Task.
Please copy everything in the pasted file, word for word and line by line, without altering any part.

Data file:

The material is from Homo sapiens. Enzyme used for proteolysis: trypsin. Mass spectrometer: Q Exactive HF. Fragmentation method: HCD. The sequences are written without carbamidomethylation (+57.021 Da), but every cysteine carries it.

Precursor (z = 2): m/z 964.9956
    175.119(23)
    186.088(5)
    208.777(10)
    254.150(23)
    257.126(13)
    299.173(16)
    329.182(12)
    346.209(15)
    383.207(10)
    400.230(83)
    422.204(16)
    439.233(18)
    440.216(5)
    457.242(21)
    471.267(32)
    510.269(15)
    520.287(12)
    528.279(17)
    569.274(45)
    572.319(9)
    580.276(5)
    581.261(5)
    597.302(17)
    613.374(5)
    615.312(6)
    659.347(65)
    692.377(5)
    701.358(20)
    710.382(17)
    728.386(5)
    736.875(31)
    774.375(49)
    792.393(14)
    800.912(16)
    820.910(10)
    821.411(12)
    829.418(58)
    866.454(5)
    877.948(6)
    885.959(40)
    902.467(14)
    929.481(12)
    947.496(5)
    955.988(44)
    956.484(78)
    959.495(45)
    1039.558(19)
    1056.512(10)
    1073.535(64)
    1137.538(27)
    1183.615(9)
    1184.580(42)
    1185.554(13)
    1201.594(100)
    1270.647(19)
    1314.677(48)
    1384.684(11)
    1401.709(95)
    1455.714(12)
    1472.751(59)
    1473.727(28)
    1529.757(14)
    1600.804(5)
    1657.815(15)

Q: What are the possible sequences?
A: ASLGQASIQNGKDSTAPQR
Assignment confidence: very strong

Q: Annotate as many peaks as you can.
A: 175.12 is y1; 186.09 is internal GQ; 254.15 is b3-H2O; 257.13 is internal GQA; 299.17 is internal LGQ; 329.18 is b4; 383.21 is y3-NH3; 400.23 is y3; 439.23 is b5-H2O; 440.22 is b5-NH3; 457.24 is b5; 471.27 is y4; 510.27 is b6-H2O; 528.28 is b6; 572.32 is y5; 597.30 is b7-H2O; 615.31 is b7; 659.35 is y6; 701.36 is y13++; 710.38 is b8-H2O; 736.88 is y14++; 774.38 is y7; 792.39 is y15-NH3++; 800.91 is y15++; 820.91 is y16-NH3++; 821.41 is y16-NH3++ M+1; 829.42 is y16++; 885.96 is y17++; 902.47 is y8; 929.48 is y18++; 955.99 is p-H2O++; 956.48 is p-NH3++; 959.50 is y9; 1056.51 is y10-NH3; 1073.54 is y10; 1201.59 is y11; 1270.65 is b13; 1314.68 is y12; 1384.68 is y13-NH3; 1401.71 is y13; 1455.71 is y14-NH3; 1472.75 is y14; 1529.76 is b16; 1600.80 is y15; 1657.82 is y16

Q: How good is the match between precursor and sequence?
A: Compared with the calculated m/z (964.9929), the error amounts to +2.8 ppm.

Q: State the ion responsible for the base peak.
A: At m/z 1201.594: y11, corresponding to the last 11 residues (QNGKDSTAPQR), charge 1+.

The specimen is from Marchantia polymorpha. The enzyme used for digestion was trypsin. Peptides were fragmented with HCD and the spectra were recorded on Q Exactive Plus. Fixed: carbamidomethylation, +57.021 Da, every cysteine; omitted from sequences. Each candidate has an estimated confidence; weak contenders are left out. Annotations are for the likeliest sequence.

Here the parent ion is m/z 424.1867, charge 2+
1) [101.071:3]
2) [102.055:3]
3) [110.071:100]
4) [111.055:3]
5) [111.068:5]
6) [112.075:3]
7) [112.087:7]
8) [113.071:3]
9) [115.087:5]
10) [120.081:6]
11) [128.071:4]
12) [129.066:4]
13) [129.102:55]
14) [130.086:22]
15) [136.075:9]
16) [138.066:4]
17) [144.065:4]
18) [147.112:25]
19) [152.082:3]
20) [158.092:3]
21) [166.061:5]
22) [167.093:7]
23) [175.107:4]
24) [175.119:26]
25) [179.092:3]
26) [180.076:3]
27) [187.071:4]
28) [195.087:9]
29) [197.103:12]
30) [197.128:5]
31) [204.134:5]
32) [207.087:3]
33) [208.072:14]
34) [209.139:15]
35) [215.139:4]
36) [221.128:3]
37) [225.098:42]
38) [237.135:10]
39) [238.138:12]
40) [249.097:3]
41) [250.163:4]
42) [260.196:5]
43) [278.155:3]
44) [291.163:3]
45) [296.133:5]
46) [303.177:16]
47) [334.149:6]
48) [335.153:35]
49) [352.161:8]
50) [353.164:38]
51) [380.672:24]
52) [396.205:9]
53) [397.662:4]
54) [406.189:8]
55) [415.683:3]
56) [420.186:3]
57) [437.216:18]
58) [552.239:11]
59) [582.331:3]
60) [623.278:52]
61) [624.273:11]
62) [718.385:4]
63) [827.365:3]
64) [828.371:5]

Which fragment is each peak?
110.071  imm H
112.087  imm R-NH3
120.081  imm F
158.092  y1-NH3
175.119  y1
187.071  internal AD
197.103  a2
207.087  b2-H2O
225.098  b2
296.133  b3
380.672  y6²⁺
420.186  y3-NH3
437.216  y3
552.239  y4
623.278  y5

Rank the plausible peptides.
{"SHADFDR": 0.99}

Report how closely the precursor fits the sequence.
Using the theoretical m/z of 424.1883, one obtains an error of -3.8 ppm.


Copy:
The material is from Homo sapiens. Enzyme used for proteolysis: trypsin. Mass spectrometer: Q Exactive HF. Fragmentation method: HCD. The sequences are written without carbamidomethylation (+57.021 Da), but every cysteine carries it.

Precursor (z = 2): m/z 964.9956
    175.119(23)
    186.088(5)
    208.777(10)
    254.150(23)
    257.126(13)
    299.173(16)
    329.182(12)
    346.209(15)
    383.207(10)
    400.230(83)
    422.204(16)
    439.233(18)
    440.216(5)
    457.242(21)
    471.267(32)
    510.269(15)
    520.287(12)
    528.279(17)
    569.274(45)
    572.319(9)
    580.276(5)
    581.261(5)
    597.302(17)
    613.374(5)
    615.312(6)
    659.347(65)
    692.377(5)
    701.358(20)
    710.382(17)
    728.386(5)
    736.875(31)
    774.375(49)
    792.393(14)
    800.912(16)
    820.910(10)
    821.411(12)
    829.418(58)
    866.454(5)
    877.948(6)
    885.959(40)
    902.467(14)
    929.481(12)
    947.496(5)
    955.988(44)
    956.484(78)
    959.495(45)
    1039.558(19)
    1056.512(10)
    1073.535(64)
    1137.538(27)
    1183.615(9)
    1184.580(42)
    1185.554(13)
    1201.594(100)
    1270.647(19)
    1314.677(48)
    1384.684(11)
    1401.709(95)
    1455.714(12)
    1472.751(59)
    1473.727(28)
    1529.757(14)
    1600.804(5)
    1657.815(15)

Q: What are the possible sequences?
A: ASLGQASIQNGKDSTAPQR
Assignment confidence: very strong

Q: Annotate as many peaks as you can.
A: 175.12 is y1; 186.09 is internal GQ; 254.15 is b3-H2O; 257.13 is internal GQA; 299.17 is internal LGQ; 329.18 is b4; 383.21 is y3-NH3; 400.23 is y3; 439.23 is b5-H2O; 440.22 is b5-NH3; 457.24 is b5; 471.27 is y4; 510.27 is b6-H2O; 528.28 is b6; 572.32 is y5; 597.30 is b7-H2O; 615.31 is b7; 659.35 is y6; 701.36 is y13++; 710.38 is b8-H2O; 736.88 is y14++; 774.38 is y7; 792.39 is y15-NH3++; 800.91 is y15++; 820.91 is y16-NH3++; 821.41 is y16-NH3++ M+1; 829.42 is y16++; 885.96 is y17++; 902.47 is y8; 929.48 is y18++; 955.99 is p-H2O++; 956.48 is p-NH3++; 959.50 is y9; 1056.51 is y10-NH3; 1073.54 is y10; 1201.59 is y11; 1270.65 is b13; 1314.68 is y12; 1384.68 is y13-NH3; 1401.71 is y13; 1455.71 is y14-NH3; 1472.75 is y14; 1529.76 is b16; 1600.80 is y15; 1657.82 is y16

Q: How good is the match between precursor and sequence?
A: Compared with the calculated m/z (964.9929), the error amounts to +2.8 ppm.

Q: State the ion responsible for the base peak.
A: At m/z 1201.594: y11, corresponding to the last 11 residues (QNGKDSTAPQR), charge 1+.

The specimen is from Marchantia polymorpha. The enzyme used for digestion was trypsin. Peptides were fragmented with HCD and the spectra were recorded on Q Exactive Plus. Fixed: carbamidomethylation, +57.021 Da, every cysteine; omitted from sequences. Each candidate has an estimated confidence; weak contenders are left out. Annotations are for the likeliest sequence.

Here the parent ion is m/z 424.1867, charge 2+
1) [101.071:3]
2) [102.055:3]
3) [110.071:100]
4) [111.055:3]
5) [111.068:5]
6) [112.075:3]
7) [112.087:7]
8) [113.071:3]
9) [115.087:5]
10) [120.081:6]
11) [128.071:4]
12) [129.066:4]
13) [129.102:55]
14) [130.086:22]
15) [136.075:9]
16) [138.066:4]
17) [144.065:4]
18) [147.112:25]
19) [152.082:3]
20) [158.092:3]
21) [166.061:5]
22) [167.093:7]
23) [175.107:4]
24) [175.119:26]
25) [179.092:3]
26) [180.076:3]
27) [187.071:4]
28) [195.087:9]
29) [197.103:12]
30) [197.128:5]
31) [204.134:5]
32) [207.087:3]
33) [208.072:14]
34) [209.139:15]
35) [215.139:4]
36) [221.128:3]
37) [225.098:42]
38) [237.135:10]
39) [238.138:12]
40) [249.097:3]
41) [250.163:4]
42) [260.196:5]
43) [278.155:3]
44) [291.163:3]
45) [296.133:5]
46) [303.177:16]
47) [334.149:6]
48) [335.153:35]
49) [352.161:8]
50) [353.164:38]
51) [380.672:24]
52) [396.205:9]
53) [397.662:4]
54) [406.189:8]
55) [415.683:3]
56) [420.186:3]
57) [437.216:18]
58) [552.239:11]
59) [582.331:3]
60) [623.278:52]
61) [624.273:11]
62) [718.385:4]
63) [827.365:3]
64) [828.371:5]

Which fragment is each peak?
110.071  imm H
112.087  imm R-NH3
120.081  imm F
158.092  y1-NH3
175.119  y1
187.071  internal AD
197.103  a2
207.087  b2-H2O
225.098  b2
296.133  b3
380.672  y6²⁺
420.186  y3-NH3
437.216  y3
552.239  y4
623.278  y5

Rank the plausible peptides.
{"SHADFDR": 0.99}

Report how closely the precursor fits the sequence.
Using the theoretical m/z of 424.1883, one obtains an error of -3.8 ppm.